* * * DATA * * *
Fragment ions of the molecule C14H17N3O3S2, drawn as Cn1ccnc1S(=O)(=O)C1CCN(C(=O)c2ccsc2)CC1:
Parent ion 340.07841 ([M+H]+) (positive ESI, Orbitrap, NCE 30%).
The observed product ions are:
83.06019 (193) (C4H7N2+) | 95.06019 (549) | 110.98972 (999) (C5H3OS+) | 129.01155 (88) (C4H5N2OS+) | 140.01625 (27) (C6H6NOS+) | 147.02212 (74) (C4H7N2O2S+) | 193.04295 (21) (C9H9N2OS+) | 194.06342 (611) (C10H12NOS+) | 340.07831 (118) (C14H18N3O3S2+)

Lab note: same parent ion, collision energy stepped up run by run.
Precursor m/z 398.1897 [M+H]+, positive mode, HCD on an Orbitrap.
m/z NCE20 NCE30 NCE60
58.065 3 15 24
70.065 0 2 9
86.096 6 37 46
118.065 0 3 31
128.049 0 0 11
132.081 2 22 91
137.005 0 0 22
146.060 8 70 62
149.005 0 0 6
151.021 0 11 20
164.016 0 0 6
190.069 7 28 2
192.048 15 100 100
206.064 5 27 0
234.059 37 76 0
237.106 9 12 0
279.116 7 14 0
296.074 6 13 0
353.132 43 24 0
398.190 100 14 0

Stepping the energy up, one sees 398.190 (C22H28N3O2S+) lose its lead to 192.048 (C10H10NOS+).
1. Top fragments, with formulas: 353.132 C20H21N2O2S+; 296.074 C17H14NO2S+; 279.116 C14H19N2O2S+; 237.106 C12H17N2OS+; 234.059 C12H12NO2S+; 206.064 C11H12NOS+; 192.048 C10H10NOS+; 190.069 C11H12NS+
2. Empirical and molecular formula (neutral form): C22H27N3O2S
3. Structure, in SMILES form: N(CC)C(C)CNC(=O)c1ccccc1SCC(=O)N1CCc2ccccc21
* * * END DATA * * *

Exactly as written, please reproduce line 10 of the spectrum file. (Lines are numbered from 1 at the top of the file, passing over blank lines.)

86.096 6 37 46